“The disappearance of the Great Salt Lake is not something that’s just happening to us, it’s something that is happening largely because of us and because of climate change,” she said. “Utahns are not victims or passive observers. We must take responsibility for our choices and take bold action now.”
But the Salt Lake Valley, she adds, only impacts about 9% of the total water that dumps into the lake. That’s why other governments are also working on ways to reduce water, including the state as a whole.
Last year, the state approved a few bills related to water conservation, including $40 million in new funds to create the Great Salt Lake Water Trust.
Cox, during his State of the State address last week, called on the state Legislature to approve hundreds of millions of dollars in more water conservation and agriculture optimization funding, as well as adopt policies that would reduce the state’s per capita water consumption, too. The governor also continued to ask Utahns of all faiths to continue to pray for drought relief, while these policies are considered.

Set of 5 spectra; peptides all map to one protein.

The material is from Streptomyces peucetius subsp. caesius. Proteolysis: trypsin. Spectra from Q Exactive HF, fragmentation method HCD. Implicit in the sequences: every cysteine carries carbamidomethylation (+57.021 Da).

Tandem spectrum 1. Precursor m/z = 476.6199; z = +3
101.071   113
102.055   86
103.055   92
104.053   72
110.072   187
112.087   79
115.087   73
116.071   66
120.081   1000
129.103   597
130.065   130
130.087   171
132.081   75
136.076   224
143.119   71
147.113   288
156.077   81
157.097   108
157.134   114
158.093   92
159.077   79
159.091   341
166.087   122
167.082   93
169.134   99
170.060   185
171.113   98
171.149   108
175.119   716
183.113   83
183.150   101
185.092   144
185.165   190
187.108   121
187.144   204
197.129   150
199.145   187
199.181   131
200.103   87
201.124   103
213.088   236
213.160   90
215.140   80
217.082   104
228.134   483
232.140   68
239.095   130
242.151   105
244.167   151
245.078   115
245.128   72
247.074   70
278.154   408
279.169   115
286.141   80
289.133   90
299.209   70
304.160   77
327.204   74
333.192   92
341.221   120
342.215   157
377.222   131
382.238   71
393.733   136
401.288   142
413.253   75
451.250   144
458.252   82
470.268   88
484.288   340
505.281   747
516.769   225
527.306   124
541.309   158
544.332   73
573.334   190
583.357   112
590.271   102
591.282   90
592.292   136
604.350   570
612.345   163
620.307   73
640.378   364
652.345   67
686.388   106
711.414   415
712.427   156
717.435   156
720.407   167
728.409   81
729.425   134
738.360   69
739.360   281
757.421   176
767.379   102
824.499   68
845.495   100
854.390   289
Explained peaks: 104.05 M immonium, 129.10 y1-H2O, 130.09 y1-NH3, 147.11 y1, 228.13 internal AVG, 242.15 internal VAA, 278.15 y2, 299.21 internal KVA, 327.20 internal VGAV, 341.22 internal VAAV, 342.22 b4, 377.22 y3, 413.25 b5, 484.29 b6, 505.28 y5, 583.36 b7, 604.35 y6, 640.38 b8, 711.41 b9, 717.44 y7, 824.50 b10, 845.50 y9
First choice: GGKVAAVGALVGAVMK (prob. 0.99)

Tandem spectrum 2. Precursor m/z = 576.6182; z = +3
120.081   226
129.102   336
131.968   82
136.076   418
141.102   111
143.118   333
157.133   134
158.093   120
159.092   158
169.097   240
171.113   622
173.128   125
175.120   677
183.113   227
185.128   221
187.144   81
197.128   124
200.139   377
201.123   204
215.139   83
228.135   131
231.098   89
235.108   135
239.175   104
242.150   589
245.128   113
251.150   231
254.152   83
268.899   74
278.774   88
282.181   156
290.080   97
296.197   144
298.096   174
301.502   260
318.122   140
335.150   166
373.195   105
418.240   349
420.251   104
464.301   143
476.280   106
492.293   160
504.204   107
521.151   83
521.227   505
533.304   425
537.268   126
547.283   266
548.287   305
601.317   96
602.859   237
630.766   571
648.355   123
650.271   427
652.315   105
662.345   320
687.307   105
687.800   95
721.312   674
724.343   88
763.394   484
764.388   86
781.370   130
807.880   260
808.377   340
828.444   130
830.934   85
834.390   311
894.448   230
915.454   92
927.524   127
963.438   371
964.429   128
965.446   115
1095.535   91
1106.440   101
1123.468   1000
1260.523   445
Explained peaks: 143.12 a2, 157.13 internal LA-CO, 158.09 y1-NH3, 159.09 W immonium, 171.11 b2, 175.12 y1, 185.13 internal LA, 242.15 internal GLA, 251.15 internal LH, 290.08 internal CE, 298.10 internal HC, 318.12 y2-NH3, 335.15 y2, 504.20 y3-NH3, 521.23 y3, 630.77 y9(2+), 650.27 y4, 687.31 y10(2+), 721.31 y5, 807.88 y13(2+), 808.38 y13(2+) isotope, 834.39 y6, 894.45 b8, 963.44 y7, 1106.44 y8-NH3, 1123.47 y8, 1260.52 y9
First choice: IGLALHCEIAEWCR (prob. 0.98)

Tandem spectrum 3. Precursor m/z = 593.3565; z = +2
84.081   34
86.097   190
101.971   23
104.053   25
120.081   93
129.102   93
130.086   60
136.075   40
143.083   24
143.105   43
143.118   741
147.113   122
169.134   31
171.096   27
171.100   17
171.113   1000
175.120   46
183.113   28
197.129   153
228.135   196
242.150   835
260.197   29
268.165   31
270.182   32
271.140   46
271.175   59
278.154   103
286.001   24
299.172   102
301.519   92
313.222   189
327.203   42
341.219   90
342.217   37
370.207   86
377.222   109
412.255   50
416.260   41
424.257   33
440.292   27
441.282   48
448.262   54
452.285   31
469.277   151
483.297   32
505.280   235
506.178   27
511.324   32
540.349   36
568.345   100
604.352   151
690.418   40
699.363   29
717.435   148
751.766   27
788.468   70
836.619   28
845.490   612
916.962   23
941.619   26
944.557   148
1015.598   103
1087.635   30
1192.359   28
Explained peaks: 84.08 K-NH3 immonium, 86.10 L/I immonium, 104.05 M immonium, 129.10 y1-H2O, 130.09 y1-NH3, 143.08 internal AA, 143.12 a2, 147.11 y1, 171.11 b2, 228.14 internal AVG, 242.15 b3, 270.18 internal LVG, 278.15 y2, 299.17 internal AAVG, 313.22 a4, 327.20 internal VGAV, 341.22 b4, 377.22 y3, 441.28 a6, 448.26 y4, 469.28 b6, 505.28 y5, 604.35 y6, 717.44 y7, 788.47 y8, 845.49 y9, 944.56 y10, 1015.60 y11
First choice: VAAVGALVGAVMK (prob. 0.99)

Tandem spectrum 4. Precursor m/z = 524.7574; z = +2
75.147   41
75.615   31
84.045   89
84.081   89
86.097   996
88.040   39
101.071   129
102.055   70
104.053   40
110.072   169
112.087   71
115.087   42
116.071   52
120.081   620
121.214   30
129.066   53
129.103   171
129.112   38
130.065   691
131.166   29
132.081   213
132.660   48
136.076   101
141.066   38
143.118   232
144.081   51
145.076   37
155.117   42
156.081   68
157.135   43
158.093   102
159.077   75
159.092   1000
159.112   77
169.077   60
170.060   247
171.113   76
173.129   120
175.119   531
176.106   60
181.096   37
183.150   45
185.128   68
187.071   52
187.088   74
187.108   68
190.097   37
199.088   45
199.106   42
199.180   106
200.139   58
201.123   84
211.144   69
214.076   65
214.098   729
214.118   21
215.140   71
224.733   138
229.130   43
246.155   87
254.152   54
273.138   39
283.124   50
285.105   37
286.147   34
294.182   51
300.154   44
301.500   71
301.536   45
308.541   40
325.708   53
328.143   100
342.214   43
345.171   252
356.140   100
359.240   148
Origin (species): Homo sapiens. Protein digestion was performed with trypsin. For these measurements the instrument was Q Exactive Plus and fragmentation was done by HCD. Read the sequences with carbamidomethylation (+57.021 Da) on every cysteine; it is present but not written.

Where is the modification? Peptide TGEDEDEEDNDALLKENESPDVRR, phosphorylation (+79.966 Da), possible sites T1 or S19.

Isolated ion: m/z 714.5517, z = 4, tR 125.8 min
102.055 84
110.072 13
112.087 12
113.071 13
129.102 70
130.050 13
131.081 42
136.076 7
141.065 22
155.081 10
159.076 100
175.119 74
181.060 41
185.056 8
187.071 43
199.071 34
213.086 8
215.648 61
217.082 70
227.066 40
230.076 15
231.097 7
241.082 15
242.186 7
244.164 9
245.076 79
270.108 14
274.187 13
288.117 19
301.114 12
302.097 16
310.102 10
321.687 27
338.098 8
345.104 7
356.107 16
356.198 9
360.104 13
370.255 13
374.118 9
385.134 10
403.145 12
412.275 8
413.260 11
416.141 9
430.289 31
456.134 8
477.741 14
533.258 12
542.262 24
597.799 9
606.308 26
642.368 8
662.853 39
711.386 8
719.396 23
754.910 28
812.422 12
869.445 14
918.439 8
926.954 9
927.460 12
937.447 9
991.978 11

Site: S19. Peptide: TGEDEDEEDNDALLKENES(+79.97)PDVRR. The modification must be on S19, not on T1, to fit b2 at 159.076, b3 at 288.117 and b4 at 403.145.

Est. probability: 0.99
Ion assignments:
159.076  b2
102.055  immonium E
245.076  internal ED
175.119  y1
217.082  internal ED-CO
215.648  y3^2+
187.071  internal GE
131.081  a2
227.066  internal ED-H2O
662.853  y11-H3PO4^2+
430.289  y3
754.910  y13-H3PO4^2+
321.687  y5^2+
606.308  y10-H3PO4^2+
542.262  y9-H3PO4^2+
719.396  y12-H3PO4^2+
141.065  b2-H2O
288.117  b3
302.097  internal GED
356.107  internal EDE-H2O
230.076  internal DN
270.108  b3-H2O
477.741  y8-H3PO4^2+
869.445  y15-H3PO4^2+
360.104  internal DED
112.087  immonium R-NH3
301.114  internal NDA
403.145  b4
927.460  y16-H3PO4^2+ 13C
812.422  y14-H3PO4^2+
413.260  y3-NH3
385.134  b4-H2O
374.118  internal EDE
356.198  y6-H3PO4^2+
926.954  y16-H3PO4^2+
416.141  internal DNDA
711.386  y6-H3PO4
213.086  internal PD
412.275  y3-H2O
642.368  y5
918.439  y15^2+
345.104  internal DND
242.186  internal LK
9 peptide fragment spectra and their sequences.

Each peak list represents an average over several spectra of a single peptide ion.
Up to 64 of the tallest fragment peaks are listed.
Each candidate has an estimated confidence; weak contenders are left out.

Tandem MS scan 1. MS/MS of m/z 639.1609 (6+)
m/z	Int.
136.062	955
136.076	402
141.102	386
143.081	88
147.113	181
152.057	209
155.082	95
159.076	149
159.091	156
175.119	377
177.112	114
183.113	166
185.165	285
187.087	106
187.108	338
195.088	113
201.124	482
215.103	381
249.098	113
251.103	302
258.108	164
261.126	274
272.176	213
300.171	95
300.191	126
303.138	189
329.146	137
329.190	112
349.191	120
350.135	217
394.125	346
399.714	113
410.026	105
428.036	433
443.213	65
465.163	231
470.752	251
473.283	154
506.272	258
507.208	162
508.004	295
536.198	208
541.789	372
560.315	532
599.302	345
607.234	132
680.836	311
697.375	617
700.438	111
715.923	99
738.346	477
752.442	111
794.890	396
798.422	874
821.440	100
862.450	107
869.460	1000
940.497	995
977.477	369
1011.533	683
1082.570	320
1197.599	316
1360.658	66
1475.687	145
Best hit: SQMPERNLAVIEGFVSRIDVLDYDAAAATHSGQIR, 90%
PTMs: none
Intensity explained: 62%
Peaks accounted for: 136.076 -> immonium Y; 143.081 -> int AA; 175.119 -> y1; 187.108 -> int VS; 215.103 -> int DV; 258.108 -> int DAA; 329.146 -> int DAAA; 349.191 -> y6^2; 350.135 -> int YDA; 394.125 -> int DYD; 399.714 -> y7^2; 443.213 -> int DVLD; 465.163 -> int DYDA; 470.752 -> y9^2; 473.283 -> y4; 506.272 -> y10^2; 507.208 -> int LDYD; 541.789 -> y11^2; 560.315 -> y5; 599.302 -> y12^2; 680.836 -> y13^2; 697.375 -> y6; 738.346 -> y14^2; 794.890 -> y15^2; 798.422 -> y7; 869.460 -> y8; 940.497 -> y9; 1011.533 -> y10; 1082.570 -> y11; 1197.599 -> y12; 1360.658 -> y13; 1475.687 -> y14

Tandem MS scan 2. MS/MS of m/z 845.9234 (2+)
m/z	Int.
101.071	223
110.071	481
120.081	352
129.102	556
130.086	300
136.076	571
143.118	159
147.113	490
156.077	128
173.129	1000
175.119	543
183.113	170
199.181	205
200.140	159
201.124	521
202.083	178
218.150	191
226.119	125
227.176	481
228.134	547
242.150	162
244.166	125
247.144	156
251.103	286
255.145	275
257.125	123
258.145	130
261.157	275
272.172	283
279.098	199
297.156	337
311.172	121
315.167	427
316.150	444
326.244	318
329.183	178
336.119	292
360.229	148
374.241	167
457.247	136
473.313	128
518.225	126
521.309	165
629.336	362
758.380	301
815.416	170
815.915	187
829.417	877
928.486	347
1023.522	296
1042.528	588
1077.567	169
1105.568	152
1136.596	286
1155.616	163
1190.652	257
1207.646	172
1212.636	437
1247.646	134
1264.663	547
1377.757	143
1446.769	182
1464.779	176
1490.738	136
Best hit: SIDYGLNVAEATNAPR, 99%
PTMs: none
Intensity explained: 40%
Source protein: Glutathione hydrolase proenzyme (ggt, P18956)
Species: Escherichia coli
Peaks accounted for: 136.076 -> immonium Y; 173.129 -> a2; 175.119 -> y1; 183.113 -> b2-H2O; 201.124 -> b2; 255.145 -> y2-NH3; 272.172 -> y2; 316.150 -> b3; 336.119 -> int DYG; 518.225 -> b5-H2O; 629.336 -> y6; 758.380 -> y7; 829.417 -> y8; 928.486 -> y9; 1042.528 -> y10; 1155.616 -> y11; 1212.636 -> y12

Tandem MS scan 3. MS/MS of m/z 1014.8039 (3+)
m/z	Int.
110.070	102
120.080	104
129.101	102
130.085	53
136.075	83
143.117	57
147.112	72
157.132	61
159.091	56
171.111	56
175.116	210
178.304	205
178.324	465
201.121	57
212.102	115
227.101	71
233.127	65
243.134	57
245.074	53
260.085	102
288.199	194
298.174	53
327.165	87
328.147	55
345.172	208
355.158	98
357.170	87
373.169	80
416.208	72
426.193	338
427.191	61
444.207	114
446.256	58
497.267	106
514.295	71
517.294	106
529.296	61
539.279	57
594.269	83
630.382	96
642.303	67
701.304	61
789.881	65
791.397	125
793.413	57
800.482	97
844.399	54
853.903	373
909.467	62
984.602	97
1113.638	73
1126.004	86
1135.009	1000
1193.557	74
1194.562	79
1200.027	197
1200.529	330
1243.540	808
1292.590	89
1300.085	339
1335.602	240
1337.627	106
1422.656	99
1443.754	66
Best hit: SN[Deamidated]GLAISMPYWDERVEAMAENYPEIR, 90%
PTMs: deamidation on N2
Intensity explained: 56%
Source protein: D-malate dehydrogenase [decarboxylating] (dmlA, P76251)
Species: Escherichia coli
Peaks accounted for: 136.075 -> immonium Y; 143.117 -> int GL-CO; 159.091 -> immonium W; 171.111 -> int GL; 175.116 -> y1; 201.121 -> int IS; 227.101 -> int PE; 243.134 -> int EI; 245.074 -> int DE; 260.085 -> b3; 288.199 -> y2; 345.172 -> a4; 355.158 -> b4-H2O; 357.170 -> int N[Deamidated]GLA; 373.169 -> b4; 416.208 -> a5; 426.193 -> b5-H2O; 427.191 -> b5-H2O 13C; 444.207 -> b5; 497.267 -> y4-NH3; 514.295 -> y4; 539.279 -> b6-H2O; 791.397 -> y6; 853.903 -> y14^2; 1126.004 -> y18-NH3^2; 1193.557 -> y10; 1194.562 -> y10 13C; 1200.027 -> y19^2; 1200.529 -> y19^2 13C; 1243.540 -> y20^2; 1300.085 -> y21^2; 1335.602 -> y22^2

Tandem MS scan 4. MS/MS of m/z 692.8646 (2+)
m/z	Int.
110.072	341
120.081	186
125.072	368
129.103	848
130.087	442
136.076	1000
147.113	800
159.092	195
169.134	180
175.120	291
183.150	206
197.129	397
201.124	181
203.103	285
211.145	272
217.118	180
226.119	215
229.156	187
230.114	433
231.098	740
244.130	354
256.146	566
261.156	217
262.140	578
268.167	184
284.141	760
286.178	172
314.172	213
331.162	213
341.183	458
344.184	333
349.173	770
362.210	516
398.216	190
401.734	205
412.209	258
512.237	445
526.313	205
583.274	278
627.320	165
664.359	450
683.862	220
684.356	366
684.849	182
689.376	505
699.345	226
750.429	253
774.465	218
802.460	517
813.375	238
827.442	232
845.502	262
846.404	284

“I ask again that we join together to ask for relief from this drought all while knowing that, here on Earth, God’s work must truly be our own,” he said. “I believe that God can fill the lake but, if not, then we must.”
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Carter Williams is an award-winning reporter who covers general news, outdoors, history and sports for KSL.com. He previously worked for the Deseret News. He is a Utah transplant by the way of Rochester, New York.